After this prayer, Jonah goes up to the hill to sit down at the east of the city and look over it.  He is waiting to see what God will do with the city.  Jonah seems to be hoping that his manipulative pity party had changed God’s mind.  He waiting and hoping God will destroy it.  As Jonah is sitting there God appoints a plant to spring up. Notice this is the third time God appoints something in the book.  The first time was the the great wind God hurled upon the sea (1:4), the second was the great fish (1:17), and here the plant is the third (4:6).  The text is reminding us of who is in control over His creation, and it is the Lord of hosts.  He sovereignly appoints what he wills, and rules creation.  He can make a plant spring up instantly.  And the plant springs up over the head of Jonah and provides him with comfort.

This plant changes Jonah’s mood.  He goes from being angry, to being glad.  Then, the next day come and God appoints something a fourth time in the book of Jonah.  He appoints a worm to come and attack the plant, so the plant would wither and die.  Then we are told that God appointed a scorching east wind and the sun to beat down on Jonah’s head.  Jonah again gets upset and says that it is “Better to die than to live”.  Again, Jonah isn’t suicidal here, he is just being overly dramatic.

Then in verse 9, God asks Jonah a important question, “Do you do well to be angry for the plant?”  Notice the parallel between God’s question in verse 4, in which God questions Jonah’s anger towards Nineveh.  But Jonah says to God, “It is right for me to be angry about this plant, angry enough to die!”  Notice also, that this is the first time Jonah desires that something not perish.  He didn’t care if the sailors perished.  He didn’t care if Nineveh perish.  But when it comes to this plant providing him comfort, he cares greatly that this plant not perish!  Then in verse 10, we get God’s lesson he is trying to teach Jonah.  Indeed, this is the climax of the whole book.

God tells Jonah that he pities this insignificant plant, and should God not pity Nineveh, a city of 120,000 people?  In other words God is telling Jonah, what’s more important a plant or 120,000 people perishing?  The answer is obviously people.  In fact, God closes the book with a peculiar phrase, “also much cattle”.  This is God making a jab at Jonah.  If Jonah will not pity the people of Nineveh, at least he would pity the animals!  If the plant is so important to him, maybe the animals are! God is making a strong rebuke towards Jonah.  Jonah who cared so much for himself, who cared so much for his own needs and comfort, needs to be rebuked.  Throughout this whole book Jonah has been nothing but a spoiled brat.  He wants to receive the mercy of God for himself, but he doesn’t want God to show it to others.  He himself doesn’t want to perish in the ocean, but when it comes to the sailors or Nineveh he could care less.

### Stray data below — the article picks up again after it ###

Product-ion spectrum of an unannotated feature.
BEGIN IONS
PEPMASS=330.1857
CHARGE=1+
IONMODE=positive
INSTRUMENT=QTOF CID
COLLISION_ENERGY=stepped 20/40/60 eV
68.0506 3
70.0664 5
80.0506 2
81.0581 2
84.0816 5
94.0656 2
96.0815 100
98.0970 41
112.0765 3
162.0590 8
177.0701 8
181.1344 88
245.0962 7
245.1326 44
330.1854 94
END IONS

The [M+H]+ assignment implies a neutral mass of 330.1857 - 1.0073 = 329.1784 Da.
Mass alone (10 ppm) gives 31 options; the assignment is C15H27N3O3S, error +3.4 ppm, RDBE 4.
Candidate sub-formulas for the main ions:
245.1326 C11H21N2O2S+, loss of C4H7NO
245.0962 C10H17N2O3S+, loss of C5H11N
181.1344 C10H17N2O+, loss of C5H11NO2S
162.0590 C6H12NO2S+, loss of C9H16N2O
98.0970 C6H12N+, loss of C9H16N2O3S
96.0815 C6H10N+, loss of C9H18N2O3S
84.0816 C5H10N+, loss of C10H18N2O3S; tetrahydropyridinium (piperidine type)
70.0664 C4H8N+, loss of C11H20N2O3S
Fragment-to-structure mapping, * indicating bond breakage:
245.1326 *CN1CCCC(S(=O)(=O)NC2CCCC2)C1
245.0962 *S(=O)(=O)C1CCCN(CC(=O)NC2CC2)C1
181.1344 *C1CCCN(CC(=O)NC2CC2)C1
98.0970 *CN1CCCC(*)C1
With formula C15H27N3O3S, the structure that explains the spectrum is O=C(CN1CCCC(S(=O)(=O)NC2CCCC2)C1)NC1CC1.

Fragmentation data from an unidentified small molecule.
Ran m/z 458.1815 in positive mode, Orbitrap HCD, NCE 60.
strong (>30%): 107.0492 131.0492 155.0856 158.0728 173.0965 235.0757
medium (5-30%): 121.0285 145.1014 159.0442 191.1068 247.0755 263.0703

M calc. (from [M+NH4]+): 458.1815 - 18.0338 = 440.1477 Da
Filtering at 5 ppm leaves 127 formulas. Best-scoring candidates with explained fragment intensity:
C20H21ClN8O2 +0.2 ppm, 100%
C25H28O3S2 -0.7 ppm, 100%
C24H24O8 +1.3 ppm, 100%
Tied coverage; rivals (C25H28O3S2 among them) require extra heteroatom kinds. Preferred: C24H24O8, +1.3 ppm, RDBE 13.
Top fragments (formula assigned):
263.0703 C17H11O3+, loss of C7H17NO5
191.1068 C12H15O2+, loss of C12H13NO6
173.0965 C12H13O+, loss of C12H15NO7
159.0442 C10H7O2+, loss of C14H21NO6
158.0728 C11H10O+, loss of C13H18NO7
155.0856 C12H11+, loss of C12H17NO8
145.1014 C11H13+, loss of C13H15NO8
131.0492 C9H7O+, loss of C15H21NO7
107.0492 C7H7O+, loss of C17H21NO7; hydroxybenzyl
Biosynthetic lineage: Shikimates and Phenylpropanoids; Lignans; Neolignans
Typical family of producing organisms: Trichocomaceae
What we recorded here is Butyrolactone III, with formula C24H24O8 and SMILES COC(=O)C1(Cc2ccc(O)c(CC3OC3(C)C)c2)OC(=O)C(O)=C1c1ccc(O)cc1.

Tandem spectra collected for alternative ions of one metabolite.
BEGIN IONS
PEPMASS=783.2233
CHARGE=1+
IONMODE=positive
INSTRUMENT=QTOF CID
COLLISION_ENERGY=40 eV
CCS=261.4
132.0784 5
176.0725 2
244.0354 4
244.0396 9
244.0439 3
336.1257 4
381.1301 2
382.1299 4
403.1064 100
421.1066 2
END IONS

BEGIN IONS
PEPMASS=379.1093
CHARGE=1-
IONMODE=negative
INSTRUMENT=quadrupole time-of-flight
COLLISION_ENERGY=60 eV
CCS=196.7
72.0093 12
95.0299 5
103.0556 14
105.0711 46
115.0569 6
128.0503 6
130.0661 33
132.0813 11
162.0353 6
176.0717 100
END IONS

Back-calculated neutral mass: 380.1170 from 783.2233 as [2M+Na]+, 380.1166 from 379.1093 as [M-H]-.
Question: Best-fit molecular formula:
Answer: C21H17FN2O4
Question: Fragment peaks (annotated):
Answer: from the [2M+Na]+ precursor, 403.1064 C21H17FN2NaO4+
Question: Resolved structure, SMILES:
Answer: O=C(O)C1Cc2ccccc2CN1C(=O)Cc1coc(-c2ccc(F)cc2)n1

Now what does this mean for you and me?  When thinking about this book as a whole, and what God is trying to teach Jonah, what does this mean for us.

1. God has Compassion on All People, not just us

People are important to God.  God is determined to get Jonah to Nineveh.  He sovereignly orchestrates creation by appointing it to do his will.  He does all this to get Jonah to Nineveh.  God is passionate about the exaltation of his own name to the nations and to the ends of the earth.

2. We must repent of our self-centered hypocrisy

We must not be like Jonah.  We can’t be self-centered and concerned with ourselves.  We can’t expect to receive God’s grace, but then refuse to share it with others.  Our lives are not about us!  It isn’t about our comfort.  It isn’t about what we want to do.  We exist for worship, and spreading the worship of Jesus to the ends of the earth.  We exist to share the good news of Jesus with everyone!  However, so many of us live lives that are self-consumed.  We think what’s in it for me, or what can I get out of it.  The Gospel runs contrary to our self-sufficiency.  We must turn away from this and lay down our lives for his kingdom.

3. We must be willing to go where God tells us to go

For some of you God is going to ask you to do some tough things.  He might ask you to go some where that you are uncomfortable with.  He might ask you to leave behind home and family.  He might ask you to go to college further away that Wilson Tech.  He might even ask you to go to college out of state.  He might ask you live in another part of the country to be his ambassador.  He might ask you to live in another country to be his missionary.  Or it could be as simply as going to another lunch table or going down the street to your neighbors house to tell them about Jesus.  However, one thing the book of Jonah teaches us, is that we must be obedient to him.  When God tells us to go, we must go.

4. Remember that God gives mercy to those who repent

God is not hesitant to show us mercy.  God is eagerly wanting to show grace to people.  He wants them to come to know the joy found only in Jesus!  The Gospel, the good news of Jesus, is an open invitation to those who are perishing to repent and believe in Him!  Just like the city of Nineveh, destruction is coming to this world.  God’s wrath will be poured out, but through Jesus God’s wrath is placed on Jesus in your place. You can trust in him.  He is our great Savior who is eager to save.  Therefore, repent and believe in Jesus!  Trust in him for salvation.  He is abounding in love and rich in mercy.